Determining Status of a Rural Road


1) Determine the exact location, including the county, township and range, section and quarter-sections (NW1/4, SW1/4, etc.) of the road in question.

2) Prepare a map with the road in question to present to the county commissioners along with any information you may have to support that the road is or has been used by the public.

3) Request time on the next commissioners meeting to present your information relative to the road in question. At this meeting ask them if they have ever considered the road a county road, and if they have ever performed maintenance on the road.

4) Depending on the answer from the county commissioners, will determine the next step. The following are the steps you may have to take to resolve the issue;

If they agree the road is a public or county road, explain to them what you found on the ground, such as a locked gate, no trespassing signs, etc. Ask them to see that the signs are removed so the public is not misled into believing the road is closed or a private road.

If they respond by stating this is not a county road, even though it was open to the public for period of time, the next step is to research the county records for evidence relating to the status of the road. In most instances the county has not completed this process. To begin this research, the first step is to go to the Clerk and Recorder’s office and read the Commissioners Journals. These are the records of the county commissioner’s proceedings from the time the county was established to the present day. The location you have established is important now because although you may have a road name and number, it may have been changed over time. As you read through these records, either make copies of those pages with reference to the road in question, or write down the date and page number of the information. If there is reference to a survey, ask the person in the office where you might find copies of the survey. Another source of road status is to contact the County Road Department. There may be evidence of maintenance or if the county collected gas taxes on the road.

5) After this research is completed, analyze the information and make a determination for the next step. If the evidence supports the public or county road, this information should be presented to the county commissioners and request they open the road. If there is no evidence from this research that the road is public, go to step 6.

(6) This step requires a search to determine if the road is open to the public based on the Revised Statute 2477. RS 2477 states that if a road existed prior to the land it crosses being patented, it is a public road. This process involves obtaining copies of the original survey plats (GLO plats) to determine if the road in question appears on these maps. If it does, the date of the survey and approval of the plat is documented. Next, a copy of the original Patents, these are the original deeds transferring the ownership from the government to the first private owner, are retrieved from this same office. These documents are also dated as to the day and year the transfer took place. If the date of the survey is prior to the date of the issuance of the patent, the road is a public road. This is a relatively easy to do. Contact Bernard Lea, who lives in Billings, which is also the location of the BLM State Office where the records are kept, and he will do this research. If the road falls under the RS-2477 law, the county is responsible for the administration of the road. If the county refuses to accept this information, an Attorney needs to be contacted and the process will probably follow the court system.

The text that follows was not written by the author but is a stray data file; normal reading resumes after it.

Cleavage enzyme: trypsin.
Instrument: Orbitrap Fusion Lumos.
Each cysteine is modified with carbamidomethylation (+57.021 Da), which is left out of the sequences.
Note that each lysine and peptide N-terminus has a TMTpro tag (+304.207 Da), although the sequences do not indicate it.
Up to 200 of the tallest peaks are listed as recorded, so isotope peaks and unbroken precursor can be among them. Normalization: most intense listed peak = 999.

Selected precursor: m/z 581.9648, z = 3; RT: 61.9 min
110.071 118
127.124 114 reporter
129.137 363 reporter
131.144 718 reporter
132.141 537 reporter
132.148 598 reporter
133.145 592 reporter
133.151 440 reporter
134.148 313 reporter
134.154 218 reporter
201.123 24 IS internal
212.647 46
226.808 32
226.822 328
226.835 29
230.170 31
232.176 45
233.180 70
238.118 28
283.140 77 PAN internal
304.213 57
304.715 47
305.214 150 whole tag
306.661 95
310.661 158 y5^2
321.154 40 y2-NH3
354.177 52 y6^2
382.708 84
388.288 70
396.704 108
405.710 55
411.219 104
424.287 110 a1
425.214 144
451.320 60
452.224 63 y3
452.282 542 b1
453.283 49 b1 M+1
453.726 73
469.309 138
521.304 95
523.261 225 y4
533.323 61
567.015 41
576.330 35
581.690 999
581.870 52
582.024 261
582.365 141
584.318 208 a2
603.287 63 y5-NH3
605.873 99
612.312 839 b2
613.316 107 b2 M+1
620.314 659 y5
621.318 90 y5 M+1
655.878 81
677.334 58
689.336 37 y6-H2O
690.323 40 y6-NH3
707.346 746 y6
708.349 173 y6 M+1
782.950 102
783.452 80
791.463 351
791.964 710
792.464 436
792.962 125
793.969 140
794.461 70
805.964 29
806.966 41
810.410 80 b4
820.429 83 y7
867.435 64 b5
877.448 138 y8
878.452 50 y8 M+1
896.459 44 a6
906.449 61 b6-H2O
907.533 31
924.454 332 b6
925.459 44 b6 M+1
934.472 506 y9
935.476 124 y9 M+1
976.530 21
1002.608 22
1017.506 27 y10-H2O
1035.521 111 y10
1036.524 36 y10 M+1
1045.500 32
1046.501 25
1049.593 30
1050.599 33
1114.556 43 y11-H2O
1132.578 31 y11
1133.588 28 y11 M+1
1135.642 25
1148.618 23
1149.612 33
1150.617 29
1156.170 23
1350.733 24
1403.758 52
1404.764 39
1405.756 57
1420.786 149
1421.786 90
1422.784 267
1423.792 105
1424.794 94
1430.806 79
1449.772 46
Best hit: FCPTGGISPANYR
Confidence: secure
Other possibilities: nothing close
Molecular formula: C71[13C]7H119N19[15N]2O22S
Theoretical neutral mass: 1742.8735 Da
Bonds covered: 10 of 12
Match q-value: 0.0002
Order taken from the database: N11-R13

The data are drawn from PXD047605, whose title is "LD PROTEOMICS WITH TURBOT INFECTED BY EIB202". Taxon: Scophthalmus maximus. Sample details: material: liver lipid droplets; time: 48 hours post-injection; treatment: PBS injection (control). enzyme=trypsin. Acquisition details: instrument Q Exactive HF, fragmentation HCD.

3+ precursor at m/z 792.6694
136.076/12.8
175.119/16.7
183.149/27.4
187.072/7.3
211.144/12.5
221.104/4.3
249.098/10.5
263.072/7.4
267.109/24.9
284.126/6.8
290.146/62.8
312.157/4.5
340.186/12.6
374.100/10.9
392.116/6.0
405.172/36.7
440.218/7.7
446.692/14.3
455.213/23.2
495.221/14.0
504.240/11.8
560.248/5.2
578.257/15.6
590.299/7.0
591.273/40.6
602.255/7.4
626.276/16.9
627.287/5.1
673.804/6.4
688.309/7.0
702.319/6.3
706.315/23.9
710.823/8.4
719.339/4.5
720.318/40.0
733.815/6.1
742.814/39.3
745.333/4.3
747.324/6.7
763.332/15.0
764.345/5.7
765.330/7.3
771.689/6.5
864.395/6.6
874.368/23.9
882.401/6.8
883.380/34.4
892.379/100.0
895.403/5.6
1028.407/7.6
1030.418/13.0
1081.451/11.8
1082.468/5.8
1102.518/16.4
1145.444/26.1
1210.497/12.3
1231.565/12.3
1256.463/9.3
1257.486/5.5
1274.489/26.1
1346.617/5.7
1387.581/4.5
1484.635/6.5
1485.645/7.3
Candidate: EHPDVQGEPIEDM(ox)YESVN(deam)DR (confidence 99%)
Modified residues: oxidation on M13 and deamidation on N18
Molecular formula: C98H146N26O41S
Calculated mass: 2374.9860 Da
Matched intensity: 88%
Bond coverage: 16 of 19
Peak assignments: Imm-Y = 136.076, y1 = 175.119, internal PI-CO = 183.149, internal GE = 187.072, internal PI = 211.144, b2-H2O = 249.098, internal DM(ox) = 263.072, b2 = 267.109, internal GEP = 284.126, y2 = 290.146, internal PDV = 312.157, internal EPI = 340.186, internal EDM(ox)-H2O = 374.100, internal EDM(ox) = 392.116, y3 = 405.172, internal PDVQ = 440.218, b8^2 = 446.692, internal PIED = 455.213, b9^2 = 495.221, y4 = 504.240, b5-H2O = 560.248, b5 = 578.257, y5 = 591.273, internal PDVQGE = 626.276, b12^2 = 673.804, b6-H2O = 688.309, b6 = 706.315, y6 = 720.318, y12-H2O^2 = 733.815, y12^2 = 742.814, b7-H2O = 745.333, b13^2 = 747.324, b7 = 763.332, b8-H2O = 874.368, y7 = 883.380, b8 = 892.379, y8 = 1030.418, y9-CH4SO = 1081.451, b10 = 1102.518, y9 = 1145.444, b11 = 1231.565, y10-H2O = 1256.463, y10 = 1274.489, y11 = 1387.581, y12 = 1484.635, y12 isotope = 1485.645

6) If the road in question is not a RS-2477, there are other methods we can use if we so choose. They are Prescriptive Use and the Curative Statute. At this point legal action may be required and the PL&WAA needs to become involved. Attorney’s fees will be necessary and depending on our financial situation, a decision will be made as to the next step. If the decision is made to go to court, this organization has the expertise to continue this effort.


This can be a labor intensive project. It takes time to do the research, including reading the commissioners journals, meeting with county commissioners, searching other archives both state and federal, and others. Remember, this result can’t be obtained overnight. We cannot expect results without the research specified above. The one thing we want to remember is that when the case is resolved the decision will be upheld and enforced by the local law enforcement agencies. In other words, if the road is declared a public road by the courts, the local law enforcement agencies are responsible for ensuring the road is kept open.

Public Land/Water Access Association Inc. or PLWA,
is a citizen group organized and operated under the Montana nonprofit corporation act.
The Internal Revenue Service has made a determination that PLWA qualifies as a tax- exempt
organization under Section 501(c)(3) of the Internal Revenue Code and that it is a public charity.

Articles and Information on this site represent the opinion of the writer and are not intended as legal advice.
Legal counsel may be needed in dealing with specific access situations and issues.

Notice: Undefined index: sfsi_plus_place_item_gutenberg in /var/www/ on line 145